Hierarchy assessment

Twenty fish per experimental unit was marked by PIT (passive integrated transponder) tags at the beginning of the experiment to assess the hierarchical fish position during the study period. For each morphometric measurement, fish were classified as subordinate or dominant when lower or higher in weight, respectively, than the mean weight of the group (Cutts et al., 1998; Martins et al., 2005). During the study period, fish were rated as remaining in the position (same), became dominant (up), became subordinate (down) and varied between the dominant and the subordinate groups (varied).

Growth and water quality parameters

Fish growth performance was assessed based on mean final weight, final biomass, apparent feed conversion ratio (FCR = total feed intake/total weight gain), coefficient of variation for weight and length (CV = standard deviation/mean weight or length × 100), specific growth rate (SGR = 100 × (ln final weight - ln initial weight)/days) and survival (100 × (final number of fish/initial number of fish)). For each experimental unit, weight and length data were regressed (W = aLb, where W is weight, L is the length, a is the constant, and b is the regression exponent). The regression exponent values were compared between experimental units for significant differences (Le Cren, 1951). The fish condition factor (K) was calculated based on the exponential regression index (K = W/aLb) (Le Cren, 1951). To assess water quality parameters, temperature and transparency were measured every two days with a thermometer and a Secchi disc, respectively; water pH, ammonia and alkalinity were measured monthly with a commercial colorimetric kit (Alfakit®, Florianópolis, SC, Brazil).

Statistical analysis

For statistical analysis of each variable, the means of each pond was considered the experimental unit, and each propriety was considered a block. Data were submitted to analysis of variance and Tukey test (P < 0.05). When premises of normality (Shapiro-Wilk) and homogeneity (Bartlett) were not met, data were transformed (Box & Cox, 1964) or compared by the non-parametric test of Kruskal-Wallis. Values are expressed as mean ± standard deviation. Statistical analysis was performed in R (R Core Team, 2016).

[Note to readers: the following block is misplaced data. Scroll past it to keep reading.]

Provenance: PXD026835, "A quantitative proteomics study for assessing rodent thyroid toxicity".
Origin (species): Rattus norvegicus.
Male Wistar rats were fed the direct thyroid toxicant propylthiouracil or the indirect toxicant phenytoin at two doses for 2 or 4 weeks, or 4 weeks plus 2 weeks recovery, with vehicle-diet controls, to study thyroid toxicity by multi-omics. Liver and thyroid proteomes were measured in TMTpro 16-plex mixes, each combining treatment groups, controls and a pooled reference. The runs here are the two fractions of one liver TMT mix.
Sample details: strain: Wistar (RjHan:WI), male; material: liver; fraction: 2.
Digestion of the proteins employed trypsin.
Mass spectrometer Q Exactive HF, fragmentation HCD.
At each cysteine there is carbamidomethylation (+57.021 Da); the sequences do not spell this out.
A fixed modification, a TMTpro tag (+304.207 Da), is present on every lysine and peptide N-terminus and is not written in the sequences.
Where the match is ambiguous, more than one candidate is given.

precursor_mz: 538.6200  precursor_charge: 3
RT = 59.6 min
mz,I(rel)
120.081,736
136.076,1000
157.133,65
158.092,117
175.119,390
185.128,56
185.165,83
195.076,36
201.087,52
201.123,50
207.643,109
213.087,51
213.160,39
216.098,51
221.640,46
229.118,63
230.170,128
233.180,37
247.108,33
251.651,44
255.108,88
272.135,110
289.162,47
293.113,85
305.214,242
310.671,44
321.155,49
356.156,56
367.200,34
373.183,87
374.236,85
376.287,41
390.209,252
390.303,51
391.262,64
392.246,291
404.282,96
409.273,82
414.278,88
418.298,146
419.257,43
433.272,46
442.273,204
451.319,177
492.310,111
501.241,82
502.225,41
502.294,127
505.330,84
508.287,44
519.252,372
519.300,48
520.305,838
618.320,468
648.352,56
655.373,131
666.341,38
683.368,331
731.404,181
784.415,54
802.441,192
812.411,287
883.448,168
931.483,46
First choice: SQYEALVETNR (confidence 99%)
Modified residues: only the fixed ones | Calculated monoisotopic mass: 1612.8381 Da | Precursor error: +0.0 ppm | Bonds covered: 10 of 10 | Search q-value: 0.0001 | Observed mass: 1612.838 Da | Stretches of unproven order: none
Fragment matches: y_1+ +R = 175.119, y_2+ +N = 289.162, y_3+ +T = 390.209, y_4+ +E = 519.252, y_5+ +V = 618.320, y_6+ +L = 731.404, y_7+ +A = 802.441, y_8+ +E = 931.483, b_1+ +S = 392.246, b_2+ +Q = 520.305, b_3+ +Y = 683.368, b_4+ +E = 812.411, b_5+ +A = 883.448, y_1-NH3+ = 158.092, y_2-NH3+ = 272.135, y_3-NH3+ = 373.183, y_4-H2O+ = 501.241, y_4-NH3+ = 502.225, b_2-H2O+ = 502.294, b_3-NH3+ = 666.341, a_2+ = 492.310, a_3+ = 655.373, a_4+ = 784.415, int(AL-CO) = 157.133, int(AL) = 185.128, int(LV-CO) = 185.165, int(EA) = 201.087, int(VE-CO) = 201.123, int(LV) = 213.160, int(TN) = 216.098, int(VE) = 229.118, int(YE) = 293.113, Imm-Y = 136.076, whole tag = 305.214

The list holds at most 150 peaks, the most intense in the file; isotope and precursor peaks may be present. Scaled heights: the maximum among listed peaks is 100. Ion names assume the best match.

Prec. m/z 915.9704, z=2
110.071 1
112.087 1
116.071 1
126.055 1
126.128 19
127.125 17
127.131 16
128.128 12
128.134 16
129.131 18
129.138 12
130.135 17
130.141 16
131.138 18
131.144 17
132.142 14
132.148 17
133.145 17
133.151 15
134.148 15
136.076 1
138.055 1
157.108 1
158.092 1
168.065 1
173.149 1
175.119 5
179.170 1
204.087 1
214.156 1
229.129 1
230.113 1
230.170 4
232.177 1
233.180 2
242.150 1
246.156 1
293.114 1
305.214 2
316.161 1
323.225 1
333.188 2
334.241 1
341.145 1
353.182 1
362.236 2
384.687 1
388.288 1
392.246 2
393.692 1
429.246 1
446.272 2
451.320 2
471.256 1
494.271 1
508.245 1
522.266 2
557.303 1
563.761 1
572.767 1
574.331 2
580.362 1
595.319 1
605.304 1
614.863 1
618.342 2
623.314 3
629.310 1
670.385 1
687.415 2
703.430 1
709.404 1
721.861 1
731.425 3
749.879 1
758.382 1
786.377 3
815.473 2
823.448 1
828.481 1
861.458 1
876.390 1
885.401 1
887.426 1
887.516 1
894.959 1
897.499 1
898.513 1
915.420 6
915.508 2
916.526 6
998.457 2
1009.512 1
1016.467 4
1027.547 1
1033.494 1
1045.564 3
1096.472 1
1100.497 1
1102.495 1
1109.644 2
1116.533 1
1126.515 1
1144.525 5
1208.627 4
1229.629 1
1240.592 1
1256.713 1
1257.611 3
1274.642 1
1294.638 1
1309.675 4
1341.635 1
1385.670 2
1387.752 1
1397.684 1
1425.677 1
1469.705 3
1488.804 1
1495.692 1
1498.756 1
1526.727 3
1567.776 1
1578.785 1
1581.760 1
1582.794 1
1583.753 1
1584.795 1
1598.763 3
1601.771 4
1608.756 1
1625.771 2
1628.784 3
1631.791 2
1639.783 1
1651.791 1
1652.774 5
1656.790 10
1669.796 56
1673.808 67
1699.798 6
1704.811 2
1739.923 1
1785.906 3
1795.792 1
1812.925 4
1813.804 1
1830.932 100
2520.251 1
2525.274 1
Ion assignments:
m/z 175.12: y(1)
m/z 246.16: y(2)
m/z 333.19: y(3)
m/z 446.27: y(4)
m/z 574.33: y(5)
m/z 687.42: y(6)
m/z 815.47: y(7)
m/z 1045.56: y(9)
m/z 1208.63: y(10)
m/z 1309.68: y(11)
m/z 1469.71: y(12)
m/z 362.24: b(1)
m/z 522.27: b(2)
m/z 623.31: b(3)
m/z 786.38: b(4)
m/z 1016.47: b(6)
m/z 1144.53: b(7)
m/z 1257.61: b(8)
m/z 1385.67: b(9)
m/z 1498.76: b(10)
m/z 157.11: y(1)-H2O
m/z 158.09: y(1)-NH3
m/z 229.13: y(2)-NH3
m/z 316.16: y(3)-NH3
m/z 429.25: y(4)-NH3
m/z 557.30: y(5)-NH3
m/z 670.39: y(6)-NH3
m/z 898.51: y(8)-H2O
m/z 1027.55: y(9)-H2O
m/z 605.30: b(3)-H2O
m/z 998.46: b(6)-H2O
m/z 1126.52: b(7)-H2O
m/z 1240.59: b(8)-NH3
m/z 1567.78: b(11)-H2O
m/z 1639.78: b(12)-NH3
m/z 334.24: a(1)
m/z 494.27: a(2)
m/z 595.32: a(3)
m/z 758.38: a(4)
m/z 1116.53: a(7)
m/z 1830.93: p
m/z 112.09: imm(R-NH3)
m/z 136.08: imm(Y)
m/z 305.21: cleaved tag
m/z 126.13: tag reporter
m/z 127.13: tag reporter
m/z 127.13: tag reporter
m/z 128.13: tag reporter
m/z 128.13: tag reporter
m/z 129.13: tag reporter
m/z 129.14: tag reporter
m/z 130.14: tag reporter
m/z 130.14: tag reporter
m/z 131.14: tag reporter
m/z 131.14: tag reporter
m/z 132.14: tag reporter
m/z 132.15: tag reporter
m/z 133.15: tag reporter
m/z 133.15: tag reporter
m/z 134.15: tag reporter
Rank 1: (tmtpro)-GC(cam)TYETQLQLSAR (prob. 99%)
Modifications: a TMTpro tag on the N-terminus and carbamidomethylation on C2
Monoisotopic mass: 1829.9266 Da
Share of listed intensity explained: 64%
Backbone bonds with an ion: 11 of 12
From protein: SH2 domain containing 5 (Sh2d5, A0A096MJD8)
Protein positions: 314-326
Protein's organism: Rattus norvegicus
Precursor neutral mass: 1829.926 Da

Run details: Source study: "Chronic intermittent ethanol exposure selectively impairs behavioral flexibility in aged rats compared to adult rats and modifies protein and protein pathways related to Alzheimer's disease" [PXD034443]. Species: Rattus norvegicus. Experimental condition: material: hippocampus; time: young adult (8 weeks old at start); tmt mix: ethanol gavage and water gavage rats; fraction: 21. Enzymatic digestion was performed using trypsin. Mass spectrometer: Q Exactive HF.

RESULTS

Fish growth performance

Growth performance (weight, length, biomass, SGR, survival and FCR) of pirarucu Arapaima gigas reared in earthen ponds and submitted to different size grading practices are presented in Table 1. The mean pooled weight of small and large fish (1.09 kg) at the beginning of the experiment did not differ (P = 0.384) from the ungraded fish mean weight (1.12 kg), considering that fish graded as small or large derived from the ungraded fish group. The mean pooled weight of small and large-graded fish (4.38 kg) did not differ (P = 0.223) from the ungraded group (4.35 kg) by the end of either phase I or phase II (8.75 vs. 8.80 kg, respectively) (P = 0.476). Fish size grading only resulted in better performance after 287 days of culture with higher final weight for L-graded fish, followed by ungraded fish, whereas S-graded fish presented the lowest final weight. Despite the significant difference in the final weight of fish by the end of phase II, the final weight of the ungraded group did not differ from the pooled mean final weight of the S- and L-graded groups, which indicates that this practice did not improve pirarucu growth performance in captivity.